Dear Bird Folks,A friend visiting from Georgia was impressed by the number of birds we have at our feeder. However, there was one bird that he claims to have at his feeders that we don't get. He has Brown-headed Nuthatches. Do we ever see that kind of nuthatch around here? - Ted, Plymouth, MA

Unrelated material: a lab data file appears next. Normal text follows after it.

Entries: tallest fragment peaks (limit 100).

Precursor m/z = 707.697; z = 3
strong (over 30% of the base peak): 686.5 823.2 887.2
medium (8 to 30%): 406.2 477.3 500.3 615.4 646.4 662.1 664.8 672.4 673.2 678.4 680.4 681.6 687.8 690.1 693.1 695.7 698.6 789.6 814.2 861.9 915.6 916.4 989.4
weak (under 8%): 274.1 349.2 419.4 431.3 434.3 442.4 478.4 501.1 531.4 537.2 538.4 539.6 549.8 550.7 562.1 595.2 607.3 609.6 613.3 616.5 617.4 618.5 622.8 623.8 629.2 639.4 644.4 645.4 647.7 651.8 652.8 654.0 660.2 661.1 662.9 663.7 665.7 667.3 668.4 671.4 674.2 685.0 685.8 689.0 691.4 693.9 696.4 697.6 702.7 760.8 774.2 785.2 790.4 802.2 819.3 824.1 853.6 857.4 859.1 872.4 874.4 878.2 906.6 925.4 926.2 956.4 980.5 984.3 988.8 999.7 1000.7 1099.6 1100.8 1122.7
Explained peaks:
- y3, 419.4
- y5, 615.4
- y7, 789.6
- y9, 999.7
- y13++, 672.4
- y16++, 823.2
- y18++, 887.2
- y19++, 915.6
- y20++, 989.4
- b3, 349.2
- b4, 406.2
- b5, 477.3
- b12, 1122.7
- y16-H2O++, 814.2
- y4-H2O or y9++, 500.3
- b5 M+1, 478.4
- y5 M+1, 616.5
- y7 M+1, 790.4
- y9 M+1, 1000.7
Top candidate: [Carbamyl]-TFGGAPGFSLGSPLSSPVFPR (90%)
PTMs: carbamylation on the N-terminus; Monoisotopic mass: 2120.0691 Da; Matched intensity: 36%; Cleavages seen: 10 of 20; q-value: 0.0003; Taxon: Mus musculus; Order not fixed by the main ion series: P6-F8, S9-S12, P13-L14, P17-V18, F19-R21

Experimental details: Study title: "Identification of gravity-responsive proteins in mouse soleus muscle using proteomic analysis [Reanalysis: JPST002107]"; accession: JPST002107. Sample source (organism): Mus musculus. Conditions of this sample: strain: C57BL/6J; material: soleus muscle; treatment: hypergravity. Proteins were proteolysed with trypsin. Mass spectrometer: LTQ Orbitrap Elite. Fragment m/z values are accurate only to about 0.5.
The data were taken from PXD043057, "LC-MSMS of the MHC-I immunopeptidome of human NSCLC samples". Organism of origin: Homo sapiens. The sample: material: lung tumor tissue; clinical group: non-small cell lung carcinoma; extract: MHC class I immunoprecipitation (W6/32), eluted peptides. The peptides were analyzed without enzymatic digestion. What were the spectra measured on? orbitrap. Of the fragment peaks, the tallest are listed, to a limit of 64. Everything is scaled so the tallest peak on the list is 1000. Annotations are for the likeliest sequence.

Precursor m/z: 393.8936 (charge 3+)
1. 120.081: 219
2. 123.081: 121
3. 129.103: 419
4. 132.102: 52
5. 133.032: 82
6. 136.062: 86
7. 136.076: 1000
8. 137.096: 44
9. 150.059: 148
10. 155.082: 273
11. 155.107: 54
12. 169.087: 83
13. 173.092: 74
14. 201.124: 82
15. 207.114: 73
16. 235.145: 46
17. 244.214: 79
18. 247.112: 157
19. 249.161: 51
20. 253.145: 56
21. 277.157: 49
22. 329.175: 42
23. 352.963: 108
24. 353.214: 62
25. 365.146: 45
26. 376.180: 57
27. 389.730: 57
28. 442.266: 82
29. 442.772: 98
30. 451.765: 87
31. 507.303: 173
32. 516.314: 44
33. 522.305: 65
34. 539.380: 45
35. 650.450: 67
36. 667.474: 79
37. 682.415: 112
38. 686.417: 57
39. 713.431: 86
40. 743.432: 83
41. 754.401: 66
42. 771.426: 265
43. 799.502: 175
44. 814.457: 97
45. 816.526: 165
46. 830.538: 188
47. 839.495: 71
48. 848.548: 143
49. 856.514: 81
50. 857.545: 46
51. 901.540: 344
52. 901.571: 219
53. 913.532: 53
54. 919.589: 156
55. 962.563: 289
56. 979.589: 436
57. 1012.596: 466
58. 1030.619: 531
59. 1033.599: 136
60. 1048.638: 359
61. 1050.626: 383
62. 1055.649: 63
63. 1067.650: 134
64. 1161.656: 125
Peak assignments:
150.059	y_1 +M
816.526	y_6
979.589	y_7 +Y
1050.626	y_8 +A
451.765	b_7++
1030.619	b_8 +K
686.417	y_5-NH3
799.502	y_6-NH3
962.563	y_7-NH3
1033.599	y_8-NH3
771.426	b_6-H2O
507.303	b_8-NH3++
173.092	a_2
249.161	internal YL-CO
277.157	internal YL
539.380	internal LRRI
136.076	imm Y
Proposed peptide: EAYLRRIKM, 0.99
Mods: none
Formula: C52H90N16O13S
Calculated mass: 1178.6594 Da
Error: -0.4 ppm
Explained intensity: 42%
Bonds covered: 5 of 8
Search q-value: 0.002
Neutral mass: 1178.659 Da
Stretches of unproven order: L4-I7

Funny you should ask, Ted,I just returned from visiting my daughter in North Carolina. While I'm there I make a habit of doing as much birding as possible. Not only is the birding good down there, but I also know it bugs my daughter. Nothing embarrasses a twenty-something more than having her old man sit down at dinner and tell all of her friends about my day spent looking at birds. And as soon as everyone becomes comfortable with that I start talking about being a vegetarian. That pretty much clears the room. In the part of North Carolina where my daughter lives meat is used as currency. Even their toothpaste is barbeque flavored. I was last in NC in early January, right in the middle of that crazy cold spell that had spread into the Deep South. It was the perfect time to be there. The extreme cold meant no snakes, no bugs and no snakes. On one rather chilly day I found a wonderful little birding spot in Carolina Beach State Park. As I hiked a short nature trail, I come upon a small wetland that was packed with life. The sun was hitting the surrounding trees just right and birds came from all directions to catch the rays and gain some warmth. Cardinals, bluebirds, waxwings, chickadees, sapsuckers and warblers all buzzed about eating berries or any hidden insects they could find. As I stood there, just enjoying the spectacle of it all, I was not prepared for the next group of birds that were about to enter the mix. A flock of Brown-headed Nuthatches descended upon the tree in front of me like a gray-brown snow squall; instantly it was show time. Brown-headed Nuthatches are tiny birds with even tinier voices, but their arrival filled the air with so much energy that all of the other birds seemed to fade into the background. Over a dozen of these manic birds came pouring down the tree like mini clowns tumbling out of a Volkswagen, crawling over the branches from every angle imaginable, all the while yapping and scolding in their comical voices. The song/call of the Brown-headed Nuthatch is one of the funniest noises made by any bird in the bird world. They sound exactly like a cheap dog toy...you know, those creepy rubber things that look like a red and white pork chop, which squeaks every time a dog clamps down on it. Now imagine a dozen tiny birds all making that same squeezey sound as they bound about above your head. Being the sophisticated birder that I am, I immediately burst out laughing. After five minutes of watching these avian Keystone Kops I walked back to my car. I was too tired from laughing to do any more birding, plus I couldn't wait to get back to my daughter's condo to tell her friends my exciting bird story. Some parents' goal is to see their children became doctors or pro athletes. My goal is to embarrass my kids as much as possible. While these birds may seem comical, and they totally do, they are far from clueless. In reality, they are rather resourceful little birds. Because they are so small their beaks aren't able to peel away a lot of the thick tree bark, which is where the best insects hide. Instead of being frustrated and cursing Mother Nature for giving them such modest beaks, the nuthatches simply take a smaller chunk of bark and use it to pry away the thicker pieces. This makes them one of the few birds, or creatures of any kind, that can select and use tools. Regrettably, not all these birds use their clever skills properly. When I got back to the parking lot, one of the nuthatches was using a piece of bark to pry open my car door and steal my lunch. I had to use pepper spray to save my PB&J. Unfortunately for us Northerners, we have to head south if we ever want to see - or hear - some Brown-headed Nuthatches. They are obsessed with old growth Southern pine trees and rarely go anyplace where the trees aren't. Unlike the wandering White-winged Doves we talked about last week, these birds have zero wanderlust. They don't migrate, go on vacation or even read National Geographic. For the most part, they live and die within a few miles of where they were born and they are nearly always born somewhere in the southeastern quarter of the United States. They don't even know that New England exists, although they reportedly watch Red Sox games via satellite TV. I think you should go visit your friend in Georgia, Ted. It's about time you mooched off of him for a change. There is a lot of good birding in that part of the world but it would be worth the long trip just to see their highly entertaining Brown-headed Nuthatches. Just remember to pack your barbeque-flavored toothpaste and some extra meat in case you want to buy something.